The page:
E. coli long played an enigmatic role in science - it was "discovered" more than once. Microbiology, not unlike palaeoanthropology, was once divided between the "splitters" and the "lumpers".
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27 of 28 people found the following review helpful By John Kwok HALL OF FAMEVINE VOICE on July 2, 2008
Format: Hardcover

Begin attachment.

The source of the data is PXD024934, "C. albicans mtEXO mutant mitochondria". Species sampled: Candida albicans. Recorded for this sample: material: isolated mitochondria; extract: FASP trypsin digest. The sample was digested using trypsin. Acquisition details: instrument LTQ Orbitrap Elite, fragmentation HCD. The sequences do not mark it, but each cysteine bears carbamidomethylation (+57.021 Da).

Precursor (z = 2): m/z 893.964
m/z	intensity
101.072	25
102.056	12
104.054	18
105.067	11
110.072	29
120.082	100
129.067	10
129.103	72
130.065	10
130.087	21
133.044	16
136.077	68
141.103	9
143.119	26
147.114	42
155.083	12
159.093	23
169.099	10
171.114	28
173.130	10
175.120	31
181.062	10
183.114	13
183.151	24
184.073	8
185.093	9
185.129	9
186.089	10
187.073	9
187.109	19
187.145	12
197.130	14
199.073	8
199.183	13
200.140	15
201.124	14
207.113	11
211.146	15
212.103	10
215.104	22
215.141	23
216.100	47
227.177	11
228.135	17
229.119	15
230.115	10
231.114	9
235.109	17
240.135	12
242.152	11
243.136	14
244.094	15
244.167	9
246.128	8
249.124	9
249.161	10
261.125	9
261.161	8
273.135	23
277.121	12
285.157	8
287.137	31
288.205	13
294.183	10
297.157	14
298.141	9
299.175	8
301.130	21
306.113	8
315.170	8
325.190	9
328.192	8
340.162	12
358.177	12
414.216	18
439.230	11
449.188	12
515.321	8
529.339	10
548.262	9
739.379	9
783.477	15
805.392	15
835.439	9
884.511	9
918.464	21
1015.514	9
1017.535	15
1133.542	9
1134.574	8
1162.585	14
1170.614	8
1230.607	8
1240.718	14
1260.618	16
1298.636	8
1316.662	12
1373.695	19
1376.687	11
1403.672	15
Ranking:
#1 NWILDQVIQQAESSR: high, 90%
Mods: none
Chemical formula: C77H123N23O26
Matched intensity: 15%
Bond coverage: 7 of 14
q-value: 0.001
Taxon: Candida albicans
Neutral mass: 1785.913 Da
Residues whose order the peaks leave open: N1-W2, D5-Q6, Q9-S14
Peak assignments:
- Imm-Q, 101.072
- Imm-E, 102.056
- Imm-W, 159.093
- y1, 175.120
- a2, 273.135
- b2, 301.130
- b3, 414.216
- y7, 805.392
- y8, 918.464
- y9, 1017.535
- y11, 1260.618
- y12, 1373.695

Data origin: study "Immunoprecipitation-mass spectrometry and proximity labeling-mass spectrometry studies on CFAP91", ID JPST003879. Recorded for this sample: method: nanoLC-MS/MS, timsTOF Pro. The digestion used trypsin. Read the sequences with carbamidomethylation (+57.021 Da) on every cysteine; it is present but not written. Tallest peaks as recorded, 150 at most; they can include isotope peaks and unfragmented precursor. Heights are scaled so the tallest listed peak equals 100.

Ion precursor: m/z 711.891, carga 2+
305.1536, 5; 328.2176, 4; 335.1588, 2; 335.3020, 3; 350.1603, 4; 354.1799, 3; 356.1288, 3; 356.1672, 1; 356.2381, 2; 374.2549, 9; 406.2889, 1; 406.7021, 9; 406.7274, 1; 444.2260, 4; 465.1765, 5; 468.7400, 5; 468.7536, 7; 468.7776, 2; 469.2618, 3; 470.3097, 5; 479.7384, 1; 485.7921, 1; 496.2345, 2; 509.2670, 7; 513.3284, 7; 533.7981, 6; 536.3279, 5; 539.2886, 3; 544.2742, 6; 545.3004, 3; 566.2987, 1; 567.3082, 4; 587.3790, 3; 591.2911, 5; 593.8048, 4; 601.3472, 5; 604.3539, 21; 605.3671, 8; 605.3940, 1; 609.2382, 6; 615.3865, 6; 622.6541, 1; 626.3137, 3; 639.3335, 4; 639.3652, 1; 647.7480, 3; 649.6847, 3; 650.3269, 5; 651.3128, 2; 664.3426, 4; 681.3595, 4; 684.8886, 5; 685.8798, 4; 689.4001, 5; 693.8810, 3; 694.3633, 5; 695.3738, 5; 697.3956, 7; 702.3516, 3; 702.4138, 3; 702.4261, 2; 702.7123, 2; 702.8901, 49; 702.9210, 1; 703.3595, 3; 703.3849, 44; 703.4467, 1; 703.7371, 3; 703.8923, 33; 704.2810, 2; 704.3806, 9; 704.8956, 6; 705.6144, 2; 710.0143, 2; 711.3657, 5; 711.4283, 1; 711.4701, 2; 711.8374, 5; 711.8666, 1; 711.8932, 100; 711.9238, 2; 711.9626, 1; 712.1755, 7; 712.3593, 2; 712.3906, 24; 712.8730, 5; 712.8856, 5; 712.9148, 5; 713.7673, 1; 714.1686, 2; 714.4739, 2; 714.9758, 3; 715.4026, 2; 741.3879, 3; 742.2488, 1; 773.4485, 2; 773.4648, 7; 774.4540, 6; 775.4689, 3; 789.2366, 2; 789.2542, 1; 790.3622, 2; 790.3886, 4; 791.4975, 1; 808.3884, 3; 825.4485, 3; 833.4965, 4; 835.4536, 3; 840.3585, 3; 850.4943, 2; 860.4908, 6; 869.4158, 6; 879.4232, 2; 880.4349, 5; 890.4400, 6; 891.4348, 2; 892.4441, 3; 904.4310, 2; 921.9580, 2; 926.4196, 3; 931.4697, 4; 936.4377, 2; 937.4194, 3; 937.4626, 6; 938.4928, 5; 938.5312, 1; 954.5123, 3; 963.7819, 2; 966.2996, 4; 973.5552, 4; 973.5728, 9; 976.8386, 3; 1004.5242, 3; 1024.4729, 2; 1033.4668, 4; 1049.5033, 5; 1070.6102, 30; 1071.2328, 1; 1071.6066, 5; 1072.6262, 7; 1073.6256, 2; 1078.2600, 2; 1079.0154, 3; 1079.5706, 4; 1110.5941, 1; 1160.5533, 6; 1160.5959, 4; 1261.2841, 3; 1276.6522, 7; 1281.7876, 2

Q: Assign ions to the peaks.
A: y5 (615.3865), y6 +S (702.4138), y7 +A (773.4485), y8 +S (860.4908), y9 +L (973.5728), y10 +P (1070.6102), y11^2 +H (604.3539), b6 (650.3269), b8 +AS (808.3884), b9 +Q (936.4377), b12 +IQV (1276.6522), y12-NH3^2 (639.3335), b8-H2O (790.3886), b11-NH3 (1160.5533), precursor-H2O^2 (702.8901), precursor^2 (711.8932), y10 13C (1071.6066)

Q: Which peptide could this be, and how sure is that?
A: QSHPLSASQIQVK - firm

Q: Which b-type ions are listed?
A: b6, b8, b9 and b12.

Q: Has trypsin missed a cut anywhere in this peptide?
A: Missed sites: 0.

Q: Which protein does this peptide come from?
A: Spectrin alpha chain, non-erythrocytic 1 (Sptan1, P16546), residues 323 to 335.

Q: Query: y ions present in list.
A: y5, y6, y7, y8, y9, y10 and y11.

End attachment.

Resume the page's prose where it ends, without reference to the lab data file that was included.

With the trained eyes of a scientist and the soul of poet, eminent science writer Carl Zimmer takes us on an all too brief, yet fascinating, trek into contemporary biology, as seen from the perspective of the bacterium Escherichia coli, in his latest book, "Microcosm: E. coli and the New Science of Life". More than a mere recounting of decades of elegant scientific research from the likes of Joshua Lederberg and Salvador Luria, among others, "Microcosm" is truly a book about contemporary biology itself, tying in almost every facet of it, from systematics to population genetics and ecology, and even, paleobiology. But it is a book that takes such an in-depth exploration of biology from the unique perspective of a rather most unassuming organism - or at least what readers might think - the bacterium E. coli, whose ubiquitous habitats include the intestinal tracts of humans and other mammals. Indeed, E. coli is truly a wonderful organismal metaphor for describing all of biology in its totality, as evidenced, for example, in one of Zimmer's terse chapters devoted to the evolution of cooperation amongst organisms via mechanisms such as natural selection and kin selection; an elegant experimental analogue to the types of selective pressures operating on other, more complex, organisms, including us. Indeed, "Microcosm" ought to be regarded as "Macrocosm", since Zimmer has offered an elegant, often poetic, exploration of all of biology, by demonstrating E. coli's scientific relevance to humanity.